Math teacher does item analysis, finds it useful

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by bledsoe on July 13, 2011

About halfway thru last semester I discovered that there's a relatively simple way to perform an item analysis on the mid-term and final exams in my classes.  An item analysis basically means examining student responses to each of your test questions so that you can improve the quality of your tests.  The most basic type of item analysis involves simply seeing what percentage of your students missed each one of your exam questions, thus allowing you to determine if some of your exam questions are too difficult, or if there are certain topics that maybe your students didn't master as well as you had expected.

It turns out that for the Scantron machine that my school uses, after you scan all the student test forms you can just scan a special Item Analysis Form and the machine will give you a nice printout that shows how many students missed each question.  (Obviously, this only works for multiple-choice tests, and only if you're grading them using the Scantron machine.)  I'm not generally a big fan of multiple-choice tests so all of my other tests are hand-graded, but my mid-term and final are both multiple-choice.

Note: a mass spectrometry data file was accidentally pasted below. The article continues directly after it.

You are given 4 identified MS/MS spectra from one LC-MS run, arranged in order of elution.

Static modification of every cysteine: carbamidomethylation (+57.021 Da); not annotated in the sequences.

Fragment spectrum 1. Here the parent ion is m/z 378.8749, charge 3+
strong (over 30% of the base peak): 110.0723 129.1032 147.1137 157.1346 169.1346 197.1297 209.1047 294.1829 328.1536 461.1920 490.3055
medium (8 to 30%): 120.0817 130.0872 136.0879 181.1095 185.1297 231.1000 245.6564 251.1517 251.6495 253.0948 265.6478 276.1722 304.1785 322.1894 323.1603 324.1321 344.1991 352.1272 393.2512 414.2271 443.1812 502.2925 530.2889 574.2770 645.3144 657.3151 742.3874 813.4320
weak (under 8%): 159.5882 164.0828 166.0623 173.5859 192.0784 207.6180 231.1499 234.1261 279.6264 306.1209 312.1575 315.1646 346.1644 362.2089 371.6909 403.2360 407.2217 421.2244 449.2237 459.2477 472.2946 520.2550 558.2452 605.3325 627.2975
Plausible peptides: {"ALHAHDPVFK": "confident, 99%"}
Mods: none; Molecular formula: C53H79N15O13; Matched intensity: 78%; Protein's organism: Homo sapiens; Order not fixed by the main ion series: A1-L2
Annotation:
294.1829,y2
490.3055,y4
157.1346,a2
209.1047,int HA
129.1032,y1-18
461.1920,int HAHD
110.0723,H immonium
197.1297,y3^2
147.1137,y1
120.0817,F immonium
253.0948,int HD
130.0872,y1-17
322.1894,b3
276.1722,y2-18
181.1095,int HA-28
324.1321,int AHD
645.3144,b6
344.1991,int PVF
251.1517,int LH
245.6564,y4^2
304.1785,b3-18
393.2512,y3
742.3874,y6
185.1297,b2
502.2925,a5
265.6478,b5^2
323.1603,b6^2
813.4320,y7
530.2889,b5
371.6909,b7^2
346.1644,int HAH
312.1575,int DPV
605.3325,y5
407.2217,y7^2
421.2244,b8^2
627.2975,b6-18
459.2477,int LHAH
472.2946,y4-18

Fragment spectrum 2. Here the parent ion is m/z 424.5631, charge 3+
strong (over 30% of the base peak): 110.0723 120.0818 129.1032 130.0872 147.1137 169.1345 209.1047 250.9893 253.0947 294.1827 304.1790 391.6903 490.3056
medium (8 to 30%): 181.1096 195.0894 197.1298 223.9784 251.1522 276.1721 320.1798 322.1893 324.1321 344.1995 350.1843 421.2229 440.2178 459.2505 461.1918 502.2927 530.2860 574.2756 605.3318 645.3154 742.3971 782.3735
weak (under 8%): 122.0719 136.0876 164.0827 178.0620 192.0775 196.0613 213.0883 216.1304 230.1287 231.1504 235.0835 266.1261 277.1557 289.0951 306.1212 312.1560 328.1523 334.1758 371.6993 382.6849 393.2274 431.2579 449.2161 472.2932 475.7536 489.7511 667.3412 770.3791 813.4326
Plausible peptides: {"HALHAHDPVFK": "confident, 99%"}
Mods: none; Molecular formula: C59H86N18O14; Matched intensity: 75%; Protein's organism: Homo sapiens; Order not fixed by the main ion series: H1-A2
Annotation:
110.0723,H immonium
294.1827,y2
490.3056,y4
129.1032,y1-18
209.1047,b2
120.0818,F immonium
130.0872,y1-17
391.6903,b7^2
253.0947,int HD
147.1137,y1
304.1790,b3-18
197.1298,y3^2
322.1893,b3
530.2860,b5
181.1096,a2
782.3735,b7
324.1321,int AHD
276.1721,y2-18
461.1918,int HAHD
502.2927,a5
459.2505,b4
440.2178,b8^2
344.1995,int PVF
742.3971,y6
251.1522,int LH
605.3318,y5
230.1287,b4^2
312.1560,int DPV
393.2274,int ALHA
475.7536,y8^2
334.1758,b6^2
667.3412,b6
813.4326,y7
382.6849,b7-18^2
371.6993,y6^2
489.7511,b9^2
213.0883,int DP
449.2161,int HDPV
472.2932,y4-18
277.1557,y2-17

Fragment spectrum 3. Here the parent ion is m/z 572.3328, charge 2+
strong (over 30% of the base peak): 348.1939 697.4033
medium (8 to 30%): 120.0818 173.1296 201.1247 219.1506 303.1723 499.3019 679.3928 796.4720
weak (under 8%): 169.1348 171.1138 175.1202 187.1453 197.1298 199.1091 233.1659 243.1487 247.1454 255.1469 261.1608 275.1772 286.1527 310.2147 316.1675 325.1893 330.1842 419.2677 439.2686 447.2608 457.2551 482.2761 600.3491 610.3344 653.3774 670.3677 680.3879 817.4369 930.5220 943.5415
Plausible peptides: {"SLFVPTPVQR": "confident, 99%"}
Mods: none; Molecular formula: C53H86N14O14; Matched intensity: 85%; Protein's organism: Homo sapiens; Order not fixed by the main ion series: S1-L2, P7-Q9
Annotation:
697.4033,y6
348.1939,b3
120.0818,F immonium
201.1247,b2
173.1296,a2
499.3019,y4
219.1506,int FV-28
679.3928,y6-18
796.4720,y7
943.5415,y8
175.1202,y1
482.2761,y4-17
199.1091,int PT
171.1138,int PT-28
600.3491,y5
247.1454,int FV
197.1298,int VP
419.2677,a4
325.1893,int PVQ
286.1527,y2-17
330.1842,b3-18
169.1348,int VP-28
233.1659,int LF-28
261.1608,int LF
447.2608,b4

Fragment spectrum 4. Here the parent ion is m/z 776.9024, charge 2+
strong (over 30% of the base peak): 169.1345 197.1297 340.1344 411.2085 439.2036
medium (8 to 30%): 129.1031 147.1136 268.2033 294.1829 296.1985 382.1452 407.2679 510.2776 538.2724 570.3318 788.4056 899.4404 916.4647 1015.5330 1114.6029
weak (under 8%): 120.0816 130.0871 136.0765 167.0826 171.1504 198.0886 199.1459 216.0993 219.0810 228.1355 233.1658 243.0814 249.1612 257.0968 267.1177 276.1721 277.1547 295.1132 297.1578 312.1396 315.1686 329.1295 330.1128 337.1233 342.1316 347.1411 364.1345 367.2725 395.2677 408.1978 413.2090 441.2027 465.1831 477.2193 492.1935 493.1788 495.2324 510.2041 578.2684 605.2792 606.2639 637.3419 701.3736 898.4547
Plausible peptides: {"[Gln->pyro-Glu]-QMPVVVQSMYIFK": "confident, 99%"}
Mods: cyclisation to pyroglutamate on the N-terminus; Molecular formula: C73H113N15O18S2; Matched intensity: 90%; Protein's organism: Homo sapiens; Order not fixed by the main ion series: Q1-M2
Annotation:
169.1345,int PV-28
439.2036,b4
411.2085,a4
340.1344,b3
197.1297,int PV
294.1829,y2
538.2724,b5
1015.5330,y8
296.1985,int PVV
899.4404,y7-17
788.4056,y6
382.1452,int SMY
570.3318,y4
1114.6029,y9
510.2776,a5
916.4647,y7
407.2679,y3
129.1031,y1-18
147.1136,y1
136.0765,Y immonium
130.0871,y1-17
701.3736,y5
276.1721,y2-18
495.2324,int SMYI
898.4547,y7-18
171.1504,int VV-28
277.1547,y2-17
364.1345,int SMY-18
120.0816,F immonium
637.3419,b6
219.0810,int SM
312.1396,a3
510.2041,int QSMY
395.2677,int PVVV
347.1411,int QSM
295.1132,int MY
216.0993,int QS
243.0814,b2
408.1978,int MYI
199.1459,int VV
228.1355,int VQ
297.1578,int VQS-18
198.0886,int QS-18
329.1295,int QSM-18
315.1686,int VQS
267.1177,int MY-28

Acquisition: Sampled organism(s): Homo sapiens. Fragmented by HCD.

After scanning the item analysis form for each set of final exams, I wrote down all the questions which were missed by over half of the students.  A couple of things immediately jumped out at me:

1. The questions which I had answered incorrectly on my exam key (oops).
2. The questions which I thought were really easy, yet which over half of the class missed.

I thought I had a pretty good idea of which exam questions were easy, medium, and hard, but after looking at the results of the item analysis I had to re-evaluate.  There were at least a couple of questions on the exams for each of my classes that even now have me scratching my head.  How could so many kids have missed those questions?  I was sure everybody was clear on those topics.

As disappointing as it was, however, it was a very valuable experience.  I may have thought those problems were pretty straightforward, but since most of the class missed them on the final I'm going to have to re-work some of the lessons dealing with those topics.  I would also like to do a similar item analysis of each of the other tests in my classes, though since they're not multiple choice I'll have to do that without the Scantron machine.

[BTW, the book Statistics Hacks by Bruce Frey has some good info on item analysis and other related statistical stuff that teachers can use to improve their tests.  I got a used copy for 5 bucks on Amazon.]

Image by COCOEN on Flickr.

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